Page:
New York Times has the latest high-water mark in our society’s ever-rising tide of irony – an antipsychotic medication that, as paranoid as this sounds, really does tell the doctor and your family when you’re taking the pill and when you’ve skipped a dose:
The approval, announced late on Monday, marks a significant advance in the growing field of digital devices designed to monitor medicine-taking and to address the expensive, longstanding problem that millions of patients do not take drugs as prescribed.
Experts estimate that so-called nonadherence or noncompliance to medication costs about $100 billion a year, much of it because patients get sicker and need additional treatment or hospitalization.
Patients who agree to take the digital medication, a version of the antipsychotic Abilify, can sign consent forms allowing their doctors and up to four other people, including family members, to receive electronic data showing the date and time pills are ingested.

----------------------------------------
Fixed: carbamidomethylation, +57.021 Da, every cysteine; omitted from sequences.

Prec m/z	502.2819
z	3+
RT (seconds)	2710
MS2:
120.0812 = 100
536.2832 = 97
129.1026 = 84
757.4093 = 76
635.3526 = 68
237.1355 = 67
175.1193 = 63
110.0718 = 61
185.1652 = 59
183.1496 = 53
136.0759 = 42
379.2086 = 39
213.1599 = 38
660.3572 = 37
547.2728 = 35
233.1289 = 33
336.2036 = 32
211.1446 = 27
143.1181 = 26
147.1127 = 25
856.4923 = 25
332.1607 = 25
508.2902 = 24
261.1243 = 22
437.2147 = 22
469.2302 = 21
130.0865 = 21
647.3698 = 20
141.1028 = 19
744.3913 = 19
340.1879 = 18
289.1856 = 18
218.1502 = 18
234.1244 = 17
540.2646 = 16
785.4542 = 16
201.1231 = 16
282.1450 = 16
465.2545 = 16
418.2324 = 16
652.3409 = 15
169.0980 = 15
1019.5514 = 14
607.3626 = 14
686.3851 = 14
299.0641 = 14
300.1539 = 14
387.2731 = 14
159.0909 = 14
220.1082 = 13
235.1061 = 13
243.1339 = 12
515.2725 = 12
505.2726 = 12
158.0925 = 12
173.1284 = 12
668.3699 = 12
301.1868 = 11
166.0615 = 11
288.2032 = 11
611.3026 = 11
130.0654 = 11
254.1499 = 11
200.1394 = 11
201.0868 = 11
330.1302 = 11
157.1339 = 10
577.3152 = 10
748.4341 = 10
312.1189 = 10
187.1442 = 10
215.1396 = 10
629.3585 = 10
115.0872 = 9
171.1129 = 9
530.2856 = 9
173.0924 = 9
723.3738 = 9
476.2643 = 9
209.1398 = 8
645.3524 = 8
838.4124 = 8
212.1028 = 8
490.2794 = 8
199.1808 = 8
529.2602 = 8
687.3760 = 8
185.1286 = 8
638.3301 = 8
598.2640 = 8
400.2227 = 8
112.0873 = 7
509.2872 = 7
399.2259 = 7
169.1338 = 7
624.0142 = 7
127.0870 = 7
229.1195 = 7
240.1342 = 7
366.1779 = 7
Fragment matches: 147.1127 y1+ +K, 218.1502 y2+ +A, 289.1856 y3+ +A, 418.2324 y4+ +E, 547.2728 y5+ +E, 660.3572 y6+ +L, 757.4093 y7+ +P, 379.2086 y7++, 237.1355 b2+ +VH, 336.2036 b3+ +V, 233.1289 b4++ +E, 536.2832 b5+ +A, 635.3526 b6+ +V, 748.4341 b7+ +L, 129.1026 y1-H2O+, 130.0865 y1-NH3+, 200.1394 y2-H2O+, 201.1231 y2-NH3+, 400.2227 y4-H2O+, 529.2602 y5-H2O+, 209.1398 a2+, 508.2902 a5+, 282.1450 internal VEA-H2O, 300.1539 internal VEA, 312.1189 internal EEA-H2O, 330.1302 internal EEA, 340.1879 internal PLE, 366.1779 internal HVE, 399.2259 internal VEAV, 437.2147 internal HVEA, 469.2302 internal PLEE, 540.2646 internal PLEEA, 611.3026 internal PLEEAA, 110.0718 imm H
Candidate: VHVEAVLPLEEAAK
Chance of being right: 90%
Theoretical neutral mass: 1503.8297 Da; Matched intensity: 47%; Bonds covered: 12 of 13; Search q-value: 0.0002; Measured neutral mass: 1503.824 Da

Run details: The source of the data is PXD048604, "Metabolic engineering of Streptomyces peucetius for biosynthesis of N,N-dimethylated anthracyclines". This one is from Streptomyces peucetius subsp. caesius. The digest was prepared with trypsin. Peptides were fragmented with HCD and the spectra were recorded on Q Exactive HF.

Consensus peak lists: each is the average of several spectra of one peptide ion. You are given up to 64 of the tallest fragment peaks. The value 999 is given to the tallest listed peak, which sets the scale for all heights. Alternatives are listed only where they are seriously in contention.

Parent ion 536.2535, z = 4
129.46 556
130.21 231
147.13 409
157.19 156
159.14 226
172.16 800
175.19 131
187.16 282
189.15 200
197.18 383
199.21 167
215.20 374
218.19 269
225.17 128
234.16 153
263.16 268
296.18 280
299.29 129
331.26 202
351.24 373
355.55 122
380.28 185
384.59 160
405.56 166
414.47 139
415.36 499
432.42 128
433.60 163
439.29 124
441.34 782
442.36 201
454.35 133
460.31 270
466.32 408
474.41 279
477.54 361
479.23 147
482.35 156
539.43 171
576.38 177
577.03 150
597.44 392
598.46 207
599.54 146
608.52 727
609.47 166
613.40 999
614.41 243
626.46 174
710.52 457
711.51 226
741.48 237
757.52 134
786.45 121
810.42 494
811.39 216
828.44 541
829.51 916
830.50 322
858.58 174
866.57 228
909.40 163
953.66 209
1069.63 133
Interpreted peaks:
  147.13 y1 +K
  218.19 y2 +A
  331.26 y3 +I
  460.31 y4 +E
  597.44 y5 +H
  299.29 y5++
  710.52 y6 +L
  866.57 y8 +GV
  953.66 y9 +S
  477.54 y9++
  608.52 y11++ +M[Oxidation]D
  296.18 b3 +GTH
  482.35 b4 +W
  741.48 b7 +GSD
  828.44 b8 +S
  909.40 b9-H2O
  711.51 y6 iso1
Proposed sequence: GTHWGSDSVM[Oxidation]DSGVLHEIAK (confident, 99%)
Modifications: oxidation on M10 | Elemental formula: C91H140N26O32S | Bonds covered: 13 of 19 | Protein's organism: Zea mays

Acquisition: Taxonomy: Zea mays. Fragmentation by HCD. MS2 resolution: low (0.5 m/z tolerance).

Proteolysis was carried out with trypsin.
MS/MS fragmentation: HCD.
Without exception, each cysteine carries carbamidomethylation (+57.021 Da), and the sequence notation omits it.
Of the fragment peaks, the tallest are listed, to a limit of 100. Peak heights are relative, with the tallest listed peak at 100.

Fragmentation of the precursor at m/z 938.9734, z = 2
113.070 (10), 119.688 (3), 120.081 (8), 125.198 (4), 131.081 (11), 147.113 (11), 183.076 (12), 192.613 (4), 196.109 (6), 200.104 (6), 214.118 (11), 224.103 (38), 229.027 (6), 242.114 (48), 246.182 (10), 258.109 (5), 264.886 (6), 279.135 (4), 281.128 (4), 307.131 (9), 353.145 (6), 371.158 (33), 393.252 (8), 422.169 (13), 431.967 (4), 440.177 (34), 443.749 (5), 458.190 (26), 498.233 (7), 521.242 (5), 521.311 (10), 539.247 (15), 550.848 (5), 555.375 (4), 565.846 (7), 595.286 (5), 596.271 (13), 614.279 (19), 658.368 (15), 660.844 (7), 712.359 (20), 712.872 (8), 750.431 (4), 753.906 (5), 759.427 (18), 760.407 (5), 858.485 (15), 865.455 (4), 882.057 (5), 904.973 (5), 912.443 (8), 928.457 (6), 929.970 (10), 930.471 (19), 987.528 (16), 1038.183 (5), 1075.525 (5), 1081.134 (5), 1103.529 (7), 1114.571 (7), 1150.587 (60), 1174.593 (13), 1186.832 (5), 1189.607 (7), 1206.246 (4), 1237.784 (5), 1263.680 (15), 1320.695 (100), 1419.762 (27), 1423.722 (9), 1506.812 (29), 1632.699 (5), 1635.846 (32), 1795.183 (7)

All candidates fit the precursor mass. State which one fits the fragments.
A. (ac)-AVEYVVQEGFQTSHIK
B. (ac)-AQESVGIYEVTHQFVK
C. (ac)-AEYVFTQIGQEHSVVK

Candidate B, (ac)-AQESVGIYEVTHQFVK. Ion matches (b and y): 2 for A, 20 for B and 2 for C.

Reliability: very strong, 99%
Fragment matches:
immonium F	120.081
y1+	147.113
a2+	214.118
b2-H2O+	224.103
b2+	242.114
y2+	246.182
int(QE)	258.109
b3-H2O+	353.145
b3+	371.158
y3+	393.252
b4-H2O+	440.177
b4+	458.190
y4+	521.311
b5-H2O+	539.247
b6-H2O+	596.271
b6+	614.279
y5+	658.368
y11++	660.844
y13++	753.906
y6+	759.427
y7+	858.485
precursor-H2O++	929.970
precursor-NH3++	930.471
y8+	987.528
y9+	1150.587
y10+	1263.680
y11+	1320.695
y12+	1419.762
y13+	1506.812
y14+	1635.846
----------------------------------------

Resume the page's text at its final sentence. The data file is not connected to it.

A smartphone app will let them block recipients anytime they change their mind. Although voluntary, the technology is still likely to prompt questions about privacy and whether patients might feel pressure to take medication in a form their doctors can monitor.
Dr. Peter Kramer, a psychiatrist and the author of “Listening to Prozac,” raised concerns about “packaging a medication with a tattletale.”
While ethical for “a fully competent patient who wants to lash him or herself to the mast,” he said, “‘digital drug’ sounds like a potentially coercive tool.”
Other companies are developing digital medication technologies, including another ingestible sensor and visual recognition technology capable of confirming whether a patient has placed a pill on the tongue and has swallowed it.
Not all will need regulatory clearance….